In the twelfth century St Bernard of Clairvaux taught his monks to see themselves as Spouses of Christ.  If you thought that this phrase was never used of anyone but nuns, you may now begin to relish the image of those strong monks, with muddy boots from working the land, as Spouses of Christ.  Imagine them in procession!  And the smell of the soil!  Brides of Christ. 

“Real men don't eat quiche,” it used to be said.  But I think many are beginning to take a nibble now.  I wonder who made that rule anyway.  Or who made the rule that real men are tough and silent, that they are typically competitive and ruthless, that they are at their best when they are knocking back pints of beer in the company of other men, or boasting of their conquests of women, that they bear even the worst tragedies dry-eyed and unfeeling, that they wouldn't be seen dead in a kitchen or doing ‘women’s work’?  Hollywood films certainly reinforced it, even boys’ comics and innocent-looking cartoons reinforced it.  Generations of boys have grown up with John Wayne or Clint Eastwood as icons of manhood.  You can recognise the swagger, the boastful talk, the cult of toughness.  What a tragedy for them and for the women who live with them!  Yet I am suspect that most of those mediaeval Cistercians were much tougher men than they.

But those films and comics only reinforced something that was already in place.  I remember the greatest embarrassment that I suffered in primary school: for misbehaviour I was made to join the girls for sewing class!  I remember feeling like a leper, a freak; I remember my face alight with shame; nature itself must rebel at the injustice of it: a boy in a sewing class!  At an early age, no doubt, we try to find our identity by saying who we are not, but this game goes too far: it follows many into adult life and old age.  As young adults we should already be quite secure in our identity as men, and not needing to play this game anymore.  Only when we stop playing it do we become free to allow qualities we used to identify as feminine: gentleness, receptivity, intuition.... A man who is lacking in these is not yet an adult, no matter how old he is or how tough, or how many pints of beer he can put away.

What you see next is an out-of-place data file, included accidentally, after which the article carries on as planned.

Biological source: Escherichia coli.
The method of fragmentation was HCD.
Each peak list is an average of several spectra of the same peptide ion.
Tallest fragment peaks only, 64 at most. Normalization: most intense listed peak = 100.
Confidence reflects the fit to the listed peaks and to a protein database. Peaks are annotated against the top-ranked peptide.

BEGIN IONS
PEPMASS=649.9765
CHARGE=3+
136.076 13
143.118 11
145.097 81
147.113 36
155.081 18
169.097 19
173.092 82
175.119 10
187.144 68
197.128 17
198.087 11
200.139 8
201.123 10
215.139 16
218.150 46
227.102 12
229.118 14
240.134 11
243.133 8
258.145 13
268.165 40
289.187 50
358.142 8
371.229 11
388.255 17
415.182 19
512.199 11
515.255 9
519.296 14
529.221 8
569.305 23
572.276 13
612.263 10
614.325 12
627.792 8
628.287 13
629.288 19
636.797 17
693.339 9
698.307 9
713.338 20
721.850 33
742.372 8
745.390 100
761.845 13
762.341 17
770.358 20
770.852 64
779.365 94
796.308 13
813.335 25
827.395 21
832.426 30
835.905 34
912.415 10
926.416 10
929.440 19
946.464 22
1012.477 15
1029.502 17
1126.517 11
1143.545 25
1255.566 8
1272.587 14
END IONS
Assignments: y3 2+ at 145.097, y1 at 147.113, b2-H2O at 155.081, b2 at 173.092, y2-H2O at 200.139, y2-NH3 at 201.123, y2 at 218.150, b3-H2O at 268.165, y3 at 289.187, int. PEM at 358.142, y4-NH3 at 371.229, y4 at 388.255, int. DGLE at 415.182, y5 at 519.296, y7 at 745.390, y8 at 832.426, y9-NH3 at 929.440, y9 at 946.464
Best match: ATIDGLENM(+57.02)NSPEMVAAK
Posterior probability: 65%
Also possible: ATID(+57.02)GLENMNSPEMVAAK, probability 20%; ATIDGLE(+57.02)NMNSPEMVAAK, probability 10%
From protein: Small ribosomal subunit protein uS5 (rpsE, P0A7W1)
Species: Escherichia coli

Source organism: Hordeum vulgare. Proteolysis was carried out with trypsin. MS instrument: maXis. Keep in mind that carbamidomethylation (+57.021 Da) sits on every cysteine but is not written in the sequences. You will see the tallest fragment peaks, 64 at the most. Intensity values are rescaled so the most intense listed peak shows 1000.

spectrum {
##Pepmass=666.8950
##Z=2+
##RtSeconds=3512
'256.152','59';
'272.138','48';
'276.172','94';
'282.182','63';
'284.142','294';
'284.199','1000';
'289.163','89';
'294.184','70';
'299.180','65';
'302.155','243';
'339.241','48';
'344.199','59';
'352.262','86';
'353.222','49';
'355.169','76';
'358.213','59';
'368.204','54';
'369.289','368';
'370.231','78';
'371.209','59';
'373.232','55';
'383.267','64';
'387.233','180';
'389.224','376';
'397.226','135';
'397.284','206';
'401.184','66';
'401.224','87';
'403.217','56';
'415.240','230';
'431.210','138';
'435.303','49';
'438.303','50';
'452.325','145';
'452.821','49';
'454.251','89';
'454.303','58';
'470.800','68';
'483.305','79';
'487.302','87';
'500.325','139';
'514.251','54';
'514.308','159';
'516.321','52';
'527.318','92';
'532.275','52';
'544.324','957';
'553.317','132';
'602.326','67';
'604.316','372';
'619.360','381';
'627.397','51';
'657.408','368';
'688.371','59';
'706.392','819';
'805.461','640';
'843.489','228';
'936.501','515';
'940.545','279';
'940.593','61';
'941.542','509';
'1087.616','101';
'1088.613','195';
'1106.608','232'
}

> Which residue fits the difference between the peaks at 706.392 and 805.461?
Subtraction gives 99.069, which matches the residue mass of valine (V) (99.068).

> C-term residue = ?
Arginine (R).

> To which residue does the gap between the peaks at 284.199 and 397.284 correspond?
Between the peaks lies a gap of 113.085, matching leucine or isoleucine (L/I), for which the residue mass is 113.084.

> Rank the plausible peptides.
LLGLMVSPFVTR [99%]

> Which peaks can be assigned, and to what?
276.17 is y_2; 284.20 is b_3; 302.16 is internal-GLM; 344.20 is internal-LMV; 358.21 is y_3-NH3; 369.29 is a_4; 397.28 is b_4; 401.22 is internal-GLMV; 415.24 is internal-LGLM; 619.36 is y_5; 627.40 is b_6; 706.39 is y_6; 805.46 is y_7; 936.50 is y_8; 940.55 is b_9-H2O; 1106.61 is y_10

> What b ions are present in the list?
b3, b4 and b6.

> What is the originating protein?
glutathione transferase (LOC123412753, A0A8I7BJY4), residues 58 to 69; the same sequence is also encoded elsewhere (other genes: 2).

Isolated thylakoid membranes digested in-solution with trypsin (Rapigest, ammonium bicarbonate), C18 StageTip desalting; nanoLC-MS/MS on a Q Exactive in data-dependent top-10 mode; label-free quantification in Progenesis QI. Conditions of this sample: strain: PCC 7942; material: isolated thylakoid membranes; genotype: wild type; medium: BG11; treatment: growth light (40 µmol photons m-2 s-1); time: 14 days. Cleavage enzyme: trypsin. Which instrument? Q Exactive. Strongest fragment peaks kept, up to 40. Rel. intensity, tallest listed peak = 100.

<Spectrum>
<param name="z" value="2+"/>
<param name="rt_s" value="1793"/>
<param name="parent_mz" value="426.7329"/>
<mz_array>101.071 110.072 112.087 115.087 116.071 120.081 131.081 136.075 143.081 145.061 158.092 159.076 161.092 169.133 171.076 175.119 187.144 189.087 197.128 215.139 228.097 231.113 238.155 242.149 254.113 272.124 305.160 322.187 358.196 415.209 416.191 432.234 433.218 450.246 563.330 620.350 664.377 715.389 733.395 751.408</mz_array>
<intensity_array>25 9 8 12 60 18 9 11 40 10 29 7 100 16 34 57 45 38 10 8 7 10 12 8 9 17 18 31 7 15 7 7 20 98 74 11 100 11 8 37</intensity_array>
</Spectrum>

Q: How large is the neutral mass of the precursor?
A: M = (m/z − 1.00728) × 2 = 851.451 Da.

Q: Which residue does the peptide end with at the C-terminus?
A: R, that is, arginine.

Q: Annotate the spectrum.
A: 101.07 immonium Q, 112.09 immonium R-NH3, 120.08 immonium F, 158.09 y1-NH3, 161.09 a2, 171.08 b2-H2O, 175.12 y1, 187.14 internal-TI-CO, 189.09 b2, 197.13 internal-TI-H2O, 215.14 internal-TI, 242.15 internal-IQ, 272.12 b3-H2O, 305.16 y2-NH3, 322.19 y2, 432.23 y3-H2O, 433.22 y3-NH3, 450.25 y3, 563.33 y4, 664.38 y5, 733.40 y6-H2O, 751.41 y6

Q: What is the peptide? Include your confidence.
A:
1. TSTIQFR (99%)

St Bernard was once the most powerful man in Europe: more powerful than the Pope, who was a former monk of Bernard’s community.  Yet for almost twenty years he poured out sermon after sermon on The Song of Songs, a book that contains some of the most tender love poetry ever written.  In the opening verses it is the Bride, the Beloved, who is speaking (or singing):
            Let him kiss me with the kisses of his mouth –  
            for your love is more delightful than wine.
This Bride, Bernard said, is “the soul which thirsts for God.... No names can be found as sweet as those in which the Word and the Soul exchange affections, as Bridegroom and Bride, for to such everything is in common, nothing is the property of one and not the other, nothing is held separately.”  The soul is ‘feminine’ to God, in the sense that discipleship is primarily a listening and a receptivity; it is a communion of being, not a feat of will-power.  This does not mean effeminacy in a man: proof of it is Bernard’s monks!  Look around at them: farmers, blacksmiths, builders.... They would put us to shame as males.  They are so secure in masculinity that they have no need to act the role of tough men. 
            Set me as a seal on your heart,
            as a seal on your arm,
            for love is as strong as death.  (Song of Songs, 8:6)

Donagh O'Shea

These are brief articles, one per month,
on a wide variety of topics concerning the living of the Christian life.